IUPAC name
Other names
Thioformaldehyde trimer, Trimethylentrisulfide, Trimethylene trisulfide, Trithioformaldehyde, 1,3,5-Trithiacyclohexane, sym-Trithiane, Thioform, s-Trithiane
291-21-4 N
3D model (Jmol) Interactive image
ChEBI CHEBI:39196 YesY
ChemSpider 8907 YesY
ECHA InfoCard 100.005.482
EC Number 206-029-7
PubChem 9264
Molar mass 138.27
Appearance Colourless solid
Density 1.6374 g/cm3[1]
Melting point 215 to 220 °C (419 to 428 °F; 488 to 493 K)
Slightly soluble
Solubility Benzene
Main hazards Toxic (T)
S-phrases S22, S24/25
NFPA 704
Flammability code 1: Must be pre-heated before ignition can occur. Flash point over 93 °C (200 °F). E.g., canola oil Health code 1: Exposure would cause irritation but only minor residual injury. E.g., turpentine Reactivity code 0: Normally stable, even under fire exposure conditions, and is not reactive with water. E.g., liquid nitrogen Special hazards (white): no codeNFPA 704 four-colored diamond
Except where otherwise noted, data are given for materials in their standard state (at 25 °C [77 °F], 100 kPa).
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Infobox references

1,3,5-Trithiane is the chemical compound with the formula (CH2S)3. This heterocycle is the cyclic trimer of the otherwise unstable species thioformaldehyde. It consists of a six-membered ring with alternating methylene bridges and thioether groups. It is prepared by treatment of formaldehyde with hydrogen sulfide.[2]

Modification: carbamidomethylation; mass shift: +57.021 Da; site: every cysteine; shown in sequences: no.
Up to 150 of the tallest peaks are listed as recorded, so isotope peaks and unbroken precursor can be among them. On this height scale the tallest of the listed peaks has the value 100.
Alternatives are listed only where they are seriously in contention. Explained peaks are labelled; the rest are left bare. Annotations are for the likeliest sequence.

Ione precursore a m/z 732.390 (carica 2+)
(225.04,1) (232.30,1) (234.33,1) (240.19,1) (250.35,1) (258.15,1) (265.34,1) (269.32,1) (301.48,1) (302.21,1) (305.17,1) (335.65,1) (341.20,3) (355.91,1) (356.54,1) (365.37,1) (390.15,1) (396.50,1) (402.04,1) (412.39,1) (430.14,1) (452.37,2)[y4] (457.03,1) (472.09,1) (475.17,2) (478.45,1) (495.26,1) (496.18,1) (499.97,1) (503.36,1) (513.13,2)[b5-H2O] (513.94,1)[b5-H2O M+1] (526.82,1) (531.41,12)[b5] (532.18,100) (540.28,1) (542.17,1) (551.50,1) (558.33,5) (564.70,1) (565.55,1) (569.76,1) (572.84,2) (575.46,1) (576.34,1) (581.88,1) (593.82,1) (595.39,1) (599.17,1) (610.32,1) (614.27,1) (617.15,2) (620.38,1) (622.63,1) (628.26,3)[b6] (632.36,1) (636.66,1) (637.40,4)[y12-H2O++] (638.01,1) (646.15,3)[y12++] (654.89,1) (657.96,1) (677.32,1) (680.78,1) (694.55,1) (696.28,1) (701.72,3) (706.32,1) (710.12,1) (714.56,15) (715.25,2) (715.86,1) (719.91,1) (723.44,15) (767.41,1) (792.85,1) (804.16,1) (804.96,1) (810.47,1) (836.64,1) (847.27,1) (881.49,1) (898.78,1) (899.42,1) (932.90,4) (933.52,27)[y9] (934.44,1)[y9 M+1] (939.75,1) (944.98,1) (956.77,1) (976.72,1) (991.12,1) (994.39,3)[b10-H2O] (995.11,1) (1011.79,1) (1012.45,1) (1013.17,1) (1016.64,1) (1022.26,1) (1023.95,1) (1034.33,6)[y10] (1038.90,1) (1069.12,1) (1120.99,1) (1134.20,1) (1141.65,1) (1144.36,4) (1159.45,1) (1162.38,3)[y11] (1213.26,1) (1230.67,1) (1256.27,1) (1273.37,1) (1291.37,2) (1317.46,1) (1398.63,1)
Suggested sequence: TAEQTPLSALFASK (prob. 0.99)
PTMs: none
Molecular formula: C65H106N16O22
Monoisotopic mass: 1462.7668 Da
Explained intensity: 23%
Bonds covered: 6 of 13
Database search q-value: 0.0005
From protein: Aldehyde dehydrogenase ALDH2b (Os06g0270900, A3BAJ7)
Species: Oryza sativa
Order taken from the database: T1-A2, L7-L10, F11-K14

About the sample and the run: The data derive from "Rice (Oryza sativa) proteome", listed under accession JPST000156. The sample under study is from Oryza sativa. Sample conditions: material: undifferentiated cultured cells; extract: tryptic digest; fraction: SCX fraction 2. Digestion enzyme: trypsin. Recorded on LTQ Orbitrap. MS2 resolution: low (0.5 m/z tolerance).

Trithiane is a building block molecule in organic synthesis, being a masked source of formaldehyde. In one application, it is deprotonated with organolithium reagents to give the lithium derivative, which can be alkylated.[3]

(CH2S)3 + RLi → (CH2S)2(CHLiS) + RH
(CH2S)2(CHLiS) + R’Br → (CH2S)2(CHR’S) + LiBr
(CH2S)2(CHR’S) + H2O → R’CHO + ….

Trithiane is the dithioacetal of formaldehyde. Other dithioacetals undergo similar reactions to the above.

It is also a precursor to other organosulfur reagents. For example, chlorination in the presence of water affords the chloromethyl sulfonyl chloride:[4]

(CH2S)3 + 9 Cl2 + 6 H2O → 3 ClCH2SO2Cl + 12 HCl


Trithiane is the parent of a class of heterocycles called trithianes. The species often arise from thiation of ketones and aldehydes. The incipient thioketones and thioaldehydes suffer trimerization. The reaction is reversed thermally.


  1. David R. Lide, ed. Handbook of Chemistry and Physics, 85th Edition, Internet Version 2005. CRC Press, 2005.
  2. Bost, R. W.; Constable, E. W. "sym-Trithiane" Organic Syntheses, Collected Volume 2, p.610 (1943). http://orgsyn.org/Content/pdfs/procedures/CV2P0610.pdf
  3. Seebach, D.; Beck, A. K. “Aldehydes From sym-Ttrithiane: n-Pentadecanal” Organic Syntheses, Collected Volume 6, p.869 (1988). http://orgsyn.org/Content/pdfs/procedures/CV6P0869.pdf
  4. Paquette, L. A.; Wittenbrook, L. S. “2-Chlorothiirane 1,1-Dioxide” Organic Syntheses, Collected Volume 5, p.231 (1973). http://orgsyn.org/Content/pdfs/procedures/CV5P0231.pdf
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